This class X globular was discovered in 1780 by Charles Messier and first resolved into individual stars by William Herschel in 1786. At a distance of approximately 33,000 light-years, it contains at least 2000 stars, including 250 giants and 42 variables. It will show as a faint, round glow in binoculars, and small telescopes will perceive individual members. Large telescopes will fully resolve this small globular to the core!
Friday, April 20 – By 1850, Lord Rosse had used the 72 inch speculum-mirrored “Leviathon at Parsontown” (Birr Castle, Ireland) to catalogue fourteen previously indecipherable glowing clouds in deep space as “spiral nebulae.” The very first one resolved was originally a discovery of Charles Messier – found while chasing a comet on the night of October 13, 1773. That discovery, M51, had to wait 72 years until large reflecting telescopes unveiled its spiral form. It would take another 75 years before M51’s extragalactic nature became an indisputable fact. Interestingly, observers have now become so accustomed to seeing spiral structure in brighter galaxies that even mid-sized scopes can see M51 (Right Ascension: 13 : 29.9 – Declination: +47 : 12) – the Whirlpool Galaxy – as a “Grand Spiral.” Tonight see what Rosse saw for yourself.
Start in Ursa Major by locating Mizar (Zeta) and Alkaid (Eta), then rotate the line between these two 90 degrees south using Eta as the pivot. With the line oriented to the southwest, cut it in half. With good conditions and a mid-sized scope, you can be initiated into the mystery of the spiral nebulae – nebulae whose individual stars had to await the development of very large professional scopes and long-exposure photography to reveal their stellar nature to the questing human imagination!
Saturday, April 21 – It’s Saturday night and we’ve got New Moon! Tonight, let’s use our binoculars and telescopes and take a look at a spectacular stellar sphere. Let’s find one of the best northern hemisphere globular clusters – M3! You can locate M3 (Right Ascension: 13 : 42.2 – Declination: +28 : 23) easily by identifying Cor Caroli (Alpha Canes Venatici) and Arcturus. Sweep your binoculars along a line halfway between the two and you will uncover this condensed beauty just east of Beta Comae. With added inches and magnification, the stars are out to play!
Discovered by Charles Messier on May 3, 1764, this condensed ball of approximately a half million stars is one of the oldest formations in our galaxy. At 35-40,000 light years distant, this awesome globular cluster spans 220 light years and is believed to be 10 billion years old.
Now let’s check out a dandy little group of stars that are about a fistwidth southeast of Procyon and just slightly more than a fingerwidth northeast of M48. Called C Hydrae, this group isn’t truly gravitationally bound, but is a real pleasure to large binoculars and telescopes of all sizes. While they share similar spectral types, this mixed magnitude collection will be sure to delight you!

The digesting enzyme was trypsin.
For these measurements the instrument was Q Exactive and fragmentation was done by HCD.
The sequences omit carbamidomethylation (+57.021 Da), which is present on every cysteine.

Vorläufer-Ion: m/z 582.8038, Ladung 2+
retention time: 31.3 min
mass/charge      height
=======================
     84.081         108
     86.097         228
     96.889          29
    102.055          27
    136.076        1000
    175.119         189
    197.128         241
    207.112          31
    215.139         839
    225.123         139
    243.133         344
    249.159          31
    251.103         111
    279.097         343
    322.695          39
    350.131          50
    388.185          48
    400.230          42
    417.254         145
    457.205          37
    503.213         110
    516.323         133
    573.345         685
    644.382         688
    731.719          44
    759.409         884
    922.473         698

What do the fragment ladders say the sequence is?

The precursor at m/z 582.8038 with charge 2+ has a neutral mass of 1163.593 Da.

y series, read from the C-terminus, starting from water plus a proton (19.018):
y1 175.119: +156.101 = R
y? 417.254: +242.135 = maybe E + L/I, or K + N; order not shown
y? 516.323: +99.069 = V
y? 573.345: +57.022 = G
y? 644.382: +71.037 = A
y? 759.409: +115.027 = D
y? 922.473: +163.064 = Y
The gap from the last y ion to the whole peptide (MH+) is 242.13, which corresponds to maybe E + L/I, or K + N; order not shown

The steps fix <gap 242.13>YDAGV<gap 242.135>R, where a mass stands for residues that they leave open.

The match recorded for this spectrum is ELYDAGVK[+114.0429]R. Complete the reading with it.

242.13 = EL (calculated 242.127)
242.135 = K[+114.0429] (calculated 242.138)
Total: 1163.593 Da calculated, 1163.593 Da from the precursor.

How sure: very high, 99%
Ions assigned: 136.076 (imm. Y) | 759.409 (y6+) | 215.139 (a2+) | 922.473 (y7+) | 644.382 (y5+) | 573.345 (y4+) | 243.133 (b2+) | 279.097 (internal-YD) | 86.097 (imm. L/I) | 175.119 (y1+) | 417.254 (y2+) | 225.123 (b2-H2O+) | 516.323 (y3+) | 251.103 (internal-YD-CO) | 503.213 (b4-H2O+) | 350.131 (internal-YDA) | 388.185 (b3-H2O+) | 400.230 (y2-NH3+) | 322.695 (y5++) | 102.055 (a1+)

Sunday, April 22 – Today celebrates the birthday of Sir Harold Jeffreys, who was born in 1891. Jeffreys was an astrogeophysicist and the first person to envision Earth’s fluid core. He also helped in our understanding of tidal friction, general planetary structure, and the origins of our solar system.
Start your moonless morning off before dawn with a chance to view the peak of the Lyrid meteor shower. Since the radiant is near Vega, you will improve your chances of spotting them when the constellation of Lyra is as high as possible. This stream’s parent is Comet Thatcher, and it produces around 15 bright, long-lasting meteors per hour!
Before you begin your observations tonight, be sure to check out the cool triangulation of Theta Leonis, Regulus and Mars!
Let’s begin tonight in eastern Hydra and pick up another combination Messier/Herschel object. You’ll find M48 (Right Ascension: 8 : 13.8 – Declination: -05 : 48) easily just a little less than a handspan southeast of Procyon.
Often called a “missing Messier,” Charles discovered this one in 1711, but cataloged its position incorrectly. Even the smallest of binoculars will enjoy this rich galactic cluster filled with more than 50 members including some yellow giants. Look for a slight triangle shape with a conspicuous chain of stars across its center. Larger telescopes should use lowest power since this will fill the field of view and resolve splendidly. Be sure to mark your notes for both a Messier object and Herschel catalog H VI 22!
Until next week? Dreams really do come true when you keep on reaching for the stars!